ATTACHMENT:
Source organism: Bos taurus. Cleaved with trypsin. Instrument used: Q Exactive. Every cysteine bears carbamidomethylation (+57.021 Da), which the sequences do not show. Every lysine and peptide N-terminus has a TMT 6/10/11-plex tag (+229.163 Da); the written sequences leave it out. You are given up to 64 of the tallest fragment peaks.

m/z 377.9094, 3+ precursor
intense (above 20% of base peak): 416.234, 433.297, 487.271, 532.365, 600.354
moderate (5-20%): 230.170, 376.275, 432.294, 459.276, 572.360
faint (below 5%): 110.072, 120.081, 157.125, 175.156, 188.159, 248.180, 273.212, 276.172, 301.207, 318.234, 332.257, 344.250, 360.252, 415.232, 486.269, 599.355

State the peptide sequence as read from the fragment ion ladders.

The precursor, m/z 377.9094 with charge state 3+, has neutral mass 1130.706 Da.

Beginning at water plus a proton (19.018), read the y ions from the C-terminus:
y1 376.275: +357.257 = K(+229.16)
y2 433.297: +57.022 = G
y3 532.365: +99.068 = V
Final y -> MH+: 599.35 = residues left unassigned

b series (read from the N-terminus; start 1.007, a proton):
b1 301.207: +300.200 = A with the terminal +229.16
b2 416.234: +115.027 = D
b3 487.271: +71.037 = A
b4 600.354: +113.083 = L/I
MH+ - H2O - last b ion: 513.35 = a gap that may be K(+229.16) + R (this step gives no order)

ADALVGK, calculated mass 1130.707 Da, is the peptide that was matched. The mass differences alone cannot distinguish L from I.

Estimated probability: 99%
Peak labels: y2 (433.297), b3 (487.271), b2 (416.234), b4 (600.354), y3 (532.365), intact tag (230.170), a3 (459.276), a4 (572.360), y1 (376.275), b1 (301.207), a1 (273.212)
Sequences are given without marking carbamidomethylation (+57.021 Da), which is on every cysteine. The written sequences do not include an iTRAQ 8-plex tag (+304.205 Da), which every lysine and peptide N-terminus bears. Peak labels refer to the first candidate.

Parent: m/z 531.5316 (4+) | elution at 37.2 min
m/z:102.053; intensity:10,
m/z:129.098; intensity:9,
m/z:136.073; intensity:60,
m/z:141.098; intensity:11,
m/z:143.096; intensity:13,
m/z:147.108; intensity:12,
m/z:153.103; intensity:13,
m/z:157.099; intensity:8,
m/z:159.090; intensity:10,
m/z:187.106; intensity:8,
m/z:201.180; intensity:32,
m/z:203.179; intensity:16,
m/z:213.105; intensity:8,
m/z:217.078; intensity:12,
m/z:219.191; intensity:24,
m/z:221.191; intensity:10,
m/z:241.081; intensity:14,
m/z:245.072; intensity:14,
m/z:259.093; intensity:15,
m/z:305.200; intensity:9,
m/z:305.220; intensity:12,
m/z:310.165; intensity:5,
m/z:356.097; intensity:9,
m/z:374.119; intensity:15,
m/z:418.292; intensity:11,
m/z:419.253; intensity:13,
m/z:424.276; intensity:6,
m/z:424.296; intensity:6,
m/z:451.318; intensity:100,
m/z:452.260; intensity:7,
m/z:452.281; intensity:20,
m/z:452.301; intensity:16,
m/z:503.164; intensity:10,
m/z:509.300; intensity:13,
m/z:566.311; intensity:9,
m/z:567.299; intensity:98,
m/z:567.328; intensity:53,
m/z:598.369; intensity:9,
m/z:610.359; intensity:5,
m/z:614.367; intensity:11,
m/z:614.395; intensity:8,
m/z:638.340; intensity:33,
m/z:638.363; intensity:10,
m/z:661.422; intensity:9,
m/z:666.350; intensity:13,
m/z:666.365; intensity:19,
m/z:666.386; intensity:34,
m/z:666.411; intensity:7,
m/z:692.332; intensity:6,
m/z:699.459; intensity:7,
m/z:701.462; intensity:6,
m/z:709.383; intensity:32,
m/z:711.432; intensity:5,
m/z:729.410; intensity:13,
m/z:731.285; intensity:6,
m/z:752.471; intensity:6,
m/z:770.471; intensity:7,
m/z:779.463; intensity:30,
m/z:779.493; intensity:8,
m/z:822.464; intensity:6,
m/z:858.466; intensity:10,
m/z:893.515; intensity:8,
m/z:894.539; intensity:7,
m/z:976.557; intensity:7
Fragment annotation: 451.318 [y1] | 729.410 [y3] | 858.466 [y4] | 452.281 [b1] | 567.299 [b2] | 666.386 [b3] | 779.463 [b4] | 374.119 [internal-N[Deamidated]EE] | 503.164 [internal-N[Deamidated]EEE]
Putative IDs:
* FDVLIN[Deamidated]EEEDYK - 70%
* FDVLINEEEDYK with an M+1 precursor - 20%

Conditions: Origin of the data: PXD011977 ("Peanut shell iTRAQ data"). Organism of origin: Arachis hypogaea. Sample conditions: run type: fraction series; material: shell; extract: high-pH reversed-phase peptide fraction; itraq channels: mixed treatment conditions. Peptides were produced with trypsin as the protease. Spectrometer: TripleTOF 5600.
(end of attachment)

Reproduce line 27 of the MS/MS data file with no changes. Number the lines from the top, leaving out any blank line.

m/z:141.098; intensity:11,